There are some models of $\sf ZF$ without the Axiom of choice, where some paradoxical statements hold that are not possible in $\sf ZFC$ (we do not require that all those statements necessarily hold in the same model). *Paradoxical* means that the statement may seem counterintuitive if one tries to identify the corresponding model with the *intended* universe of sets as usually conceived (this is, of course, subjective, or may have no sense at all for a pure formalist).

Here are some examples:

- There is a collection of non-empty sets whose Cartesian product is empty.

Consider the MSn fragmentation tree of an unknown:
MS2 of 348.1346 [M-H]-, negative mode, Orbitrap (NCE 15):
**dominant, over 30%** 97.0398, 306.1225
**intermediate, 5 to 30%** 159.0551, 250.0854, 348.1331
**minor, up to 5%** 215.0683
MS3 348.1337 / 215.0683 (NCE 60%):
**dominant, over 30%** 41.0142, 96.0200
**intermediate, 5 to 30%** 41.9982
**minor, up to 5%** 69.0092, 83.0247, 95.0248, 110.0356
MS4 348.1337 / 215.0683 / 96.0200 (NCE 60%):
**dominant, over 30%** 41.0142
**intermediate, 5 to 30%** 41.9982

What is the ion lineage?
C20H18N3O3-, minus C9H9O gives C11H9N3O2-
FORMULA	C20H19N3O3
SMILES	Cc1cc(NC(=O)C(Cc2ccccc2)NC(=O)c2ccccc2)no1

- There is a set that can be partitioned into disjoint nonempty parts, such that the number of parts exceeds the number of elements of the set.
- There is an infinite set without a countable infinite subset.
- A countable union of countable sets may be uncountable.
- The set of reals $\mathbb R$ is a countable union of countable sets.
- There is a pair of sets such that none of them is equinumerous with a subset of the other.

(some of these, and others are also listed here)

I'm interested in seeing more such examples, particularly those accessible to most people with only basic understanding of naïve set theory, and not too specific to some area like topology or group theory.